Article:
@Goose "@prp ... Agree -plus, what ICE dealer would send a ranger to your home to diagnose and fix minor things."

    Many do so. I have never taken my Porsches, Mercedes, or Fords in for service. I have never actually even been inside my local Ford dealer in Painter, VA, even though I have bought four pickups from him. They come get my trucks every time I need something done, and deliver the new custom-ordered ones to my farm. It is all in how you treat people in my experience, and in how much they value your business. I never haggle on price and don't jerk dealers around, and get treated accordingly. That might be different in the city Ford locations, but Annapolis Porsche and Mercedes Benz of Annapolis have always provided pickup and loaner service free of charge to me (within 30 miles - I have never asked them to go 200 miles to our farm and do not think they would do so). We have had less positive experiences with recent Mini, BMW and Toyota dealerships, but that is their business model - less white glove treatment, lower customer expectations.

    Putting the service center conundrum in perspective, Tesla has about 65 service centers nationwide, with a dozen or so in planning or construction. Toyota has 41 dealerships in Virginia alone, and has 77 in New York. more than Tesla has nationwide. Toyota has 172 dealers in California alone, nearly three times what Tesla has across the country. That comes with a price to the owner and may or may not be worth it, depending on your location and tolerance.

    In summary, you have to decide how much location pain and inconvenience you can live with because Tesla now makes it your problem where you live relative to their sparse locations.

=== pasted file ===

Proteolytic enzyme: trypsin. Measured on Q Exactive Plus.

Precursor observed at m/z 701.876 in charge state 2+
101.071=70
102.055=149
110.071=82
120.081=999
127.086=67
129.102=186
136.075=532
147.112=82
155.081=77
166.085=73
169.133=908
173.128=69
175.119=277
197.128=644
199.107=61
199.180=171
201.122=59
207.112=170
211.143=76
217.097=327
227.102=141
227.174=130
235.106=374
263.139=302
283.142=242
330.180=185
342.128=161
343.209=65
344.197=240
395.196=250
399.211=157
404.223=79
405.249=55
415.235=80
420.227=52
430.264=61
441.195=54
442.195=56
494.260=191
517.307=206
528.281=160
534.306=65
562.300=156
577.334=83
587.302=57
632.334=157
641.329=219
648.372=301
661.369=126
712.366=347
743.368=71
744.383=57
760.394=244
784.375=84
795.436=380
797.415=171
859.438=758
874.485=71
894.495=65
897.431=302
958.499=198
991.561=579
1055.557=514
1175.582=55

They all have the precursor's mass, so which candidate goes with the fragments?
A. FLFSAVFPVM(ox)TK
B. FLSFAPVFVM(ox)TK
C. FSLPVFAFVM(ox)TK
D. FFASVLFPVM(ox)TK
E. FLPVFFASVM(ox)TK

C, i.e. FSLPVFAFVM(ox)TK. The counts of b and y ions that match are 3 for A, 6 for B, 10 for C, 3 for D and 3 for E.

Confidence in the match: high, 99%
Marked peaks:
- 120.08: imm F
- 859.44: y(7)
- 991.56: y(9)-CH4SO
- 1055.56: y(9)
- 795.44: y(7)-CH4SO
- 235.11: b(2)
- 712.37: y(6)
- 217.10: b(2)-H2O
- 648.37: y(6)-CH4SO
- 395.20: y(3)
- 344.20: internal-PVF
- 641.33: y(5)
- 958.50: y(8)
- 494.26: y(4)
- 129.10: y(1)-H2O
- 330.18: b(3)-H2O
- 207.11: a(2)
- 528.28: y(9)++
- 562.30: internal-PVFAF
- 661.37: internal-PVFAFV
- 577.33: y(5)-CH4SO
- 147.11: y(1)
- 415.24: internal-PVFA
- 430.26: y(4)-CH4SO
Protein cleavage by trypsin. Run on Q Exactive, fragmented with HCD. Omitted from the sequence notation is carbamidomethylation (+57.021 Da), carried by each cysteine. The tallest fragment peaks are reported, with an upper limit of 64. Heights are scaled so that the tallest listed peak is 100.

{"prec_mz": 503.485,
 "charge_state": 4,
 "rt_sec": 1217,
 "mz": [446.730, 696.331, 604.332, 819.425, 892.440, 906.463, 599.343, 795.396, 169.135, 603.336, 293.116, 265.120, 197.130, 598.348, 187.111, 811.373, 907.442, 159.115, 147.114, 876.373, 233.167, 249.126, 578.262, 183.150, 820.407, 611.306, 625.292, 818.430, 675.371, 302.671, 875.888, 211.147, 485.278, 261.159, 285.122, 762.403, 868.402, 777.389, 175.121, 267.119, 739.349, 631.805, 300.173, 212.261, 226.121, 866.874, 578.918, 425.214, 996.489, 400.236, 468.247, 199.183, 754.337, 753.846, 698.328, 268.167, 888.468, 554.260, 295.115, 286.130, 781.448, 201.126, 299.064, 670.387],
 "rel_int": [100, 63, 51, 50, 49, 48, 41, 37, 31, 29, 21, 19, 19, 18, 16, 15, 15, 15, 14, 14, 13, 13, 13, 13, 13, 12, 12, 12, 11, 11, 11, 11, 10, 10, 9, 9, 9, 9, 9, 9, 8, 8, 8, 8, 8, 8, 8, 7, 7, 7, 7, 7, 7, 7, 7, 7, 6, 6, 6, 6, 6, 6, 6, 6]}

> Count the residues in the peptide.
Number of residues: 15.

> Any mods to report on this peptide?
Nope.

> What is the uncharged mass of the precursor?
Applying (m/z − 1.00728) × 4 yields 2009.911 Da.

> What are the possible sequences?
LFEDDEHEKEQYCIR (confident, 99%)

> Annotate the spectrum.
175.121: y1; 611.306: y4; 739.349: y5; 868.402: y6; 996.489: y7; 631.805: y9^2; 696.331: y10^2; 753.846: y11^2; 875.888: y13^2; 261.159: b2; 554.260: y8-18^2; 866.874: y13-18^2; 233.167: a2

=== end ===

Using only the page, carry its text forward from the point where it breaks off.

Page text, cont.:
• edited November -1
    Speaking of your Wyoming hypothetical, my BMW and Volvo both got serviced 425 miles away in Denver and the Porsche was serviced in Colorado Springs which was 69 miles further. When I was down to Denver for my Tesla service in August, I saw my neighbor's car there--it had been flat-bedded and I'm almost certain it was gratis. I also noticed labor rates continue to be posted at $125/hr. So YMMV.

    Service is intended to be cost neutral, and I believe it went a few percent into the red last year which resulted in some changes. I would not be surprised if each service center is autonomous and has latitude over good will and labor rates.
  • edited November -1

    "I would not be surprised if each service center is autonomous and has latitude over good will and labor rates."

    I would be quite surprised if the service centers are autonomous. That sounds far too much like traditional service centers located at dealerships or even franchise centers. Exactly what Tesla appears to reject. Of course each SC will operate a little differently but still within a framework provided by Tesla. I do agree with you in that centers may tighten the "good will" philosophy and not consistently. I believe they are still trying to find their way within that framework.

    I find it hard to wrap my head around all of the pieces that put Tesla Motors together. From R & D to manufacturing to sales to supercharger/destination to service to Gigafactory to etc.. All are emerging areas of experience for Tesla; and, for us.

    Tesla is developing a system that is incredibly risky. As owners we are risk takers. GoneToAsheville, OP, is considering taking the risk. I can only applaud the early adopters and thank them all for sharing their experiences. It helped me decide.
  • edited November -1
    Knowing that I would probably be much less likely to purchase another Tesla. That's sorrowful.
  • I live 160 miles from the Portland service center in central Oregon. I have owned for a year. The car has required very little. I had an XM radio antenna problem when new they came to my house and fixed free. Other than that, tire rotations. Once in Portland gratis, once in a southern California SC gratis.
    Being stranded is never good but it can happen in any car. Once your car hits the tow truck it really does not matter where it goes. Tesla provides loaners or Enterprise rentals when that happens. And for really short term stuff there is always that good old taxi. Or Uber.
  • edited November -1